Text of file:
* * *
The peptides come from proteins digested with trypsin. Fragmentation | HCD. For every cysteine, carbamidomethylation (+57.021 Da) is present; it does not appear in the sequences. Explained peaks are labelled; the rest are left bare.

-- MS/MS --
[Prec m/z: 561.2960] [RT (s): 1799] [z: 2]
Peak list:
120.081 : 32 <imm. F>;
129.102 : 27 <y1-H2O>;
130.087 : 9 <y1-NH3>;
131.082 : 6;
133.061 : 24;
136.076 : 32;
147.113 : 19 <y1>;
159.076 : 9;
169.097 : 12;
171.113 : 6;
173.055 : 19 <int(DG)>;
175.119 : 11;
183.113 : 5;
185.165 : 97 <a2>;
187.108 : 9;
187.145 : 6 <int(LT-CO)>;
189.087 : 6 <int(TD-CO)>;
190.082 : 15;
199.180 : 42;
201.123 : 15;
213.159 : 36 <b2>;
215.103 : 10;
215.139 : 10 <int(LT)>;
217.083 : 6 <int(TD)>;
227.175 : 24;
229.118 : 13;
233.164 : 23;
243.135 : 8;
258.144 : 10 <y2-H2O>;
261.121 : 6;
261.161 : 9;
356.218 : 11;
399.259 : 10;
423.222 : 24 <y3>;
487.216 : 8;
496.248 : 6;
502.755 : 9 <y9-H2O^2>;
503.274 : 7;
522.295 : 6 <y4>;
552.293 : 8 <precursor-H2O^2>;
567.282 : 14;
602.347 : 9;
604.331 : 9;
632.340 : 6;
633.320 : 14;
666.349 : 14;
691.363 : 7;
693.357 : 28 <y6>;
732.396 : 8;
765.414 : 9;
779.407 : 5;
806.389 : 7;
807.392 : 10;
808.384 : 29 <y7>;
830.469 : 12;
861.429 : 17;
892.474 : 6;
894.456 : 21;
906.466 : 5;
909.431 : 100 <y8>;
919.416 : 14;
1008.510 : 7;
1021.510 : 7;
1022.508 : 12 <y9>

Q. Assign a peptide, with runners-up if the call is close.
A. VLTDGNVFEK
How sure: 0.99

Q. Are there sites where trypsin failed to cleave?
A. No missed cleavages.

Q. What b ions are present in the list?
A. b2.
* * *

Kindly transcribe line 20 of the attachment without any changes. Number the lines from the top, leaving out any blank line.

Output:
187.145 : 6 <int(LT-CO)>;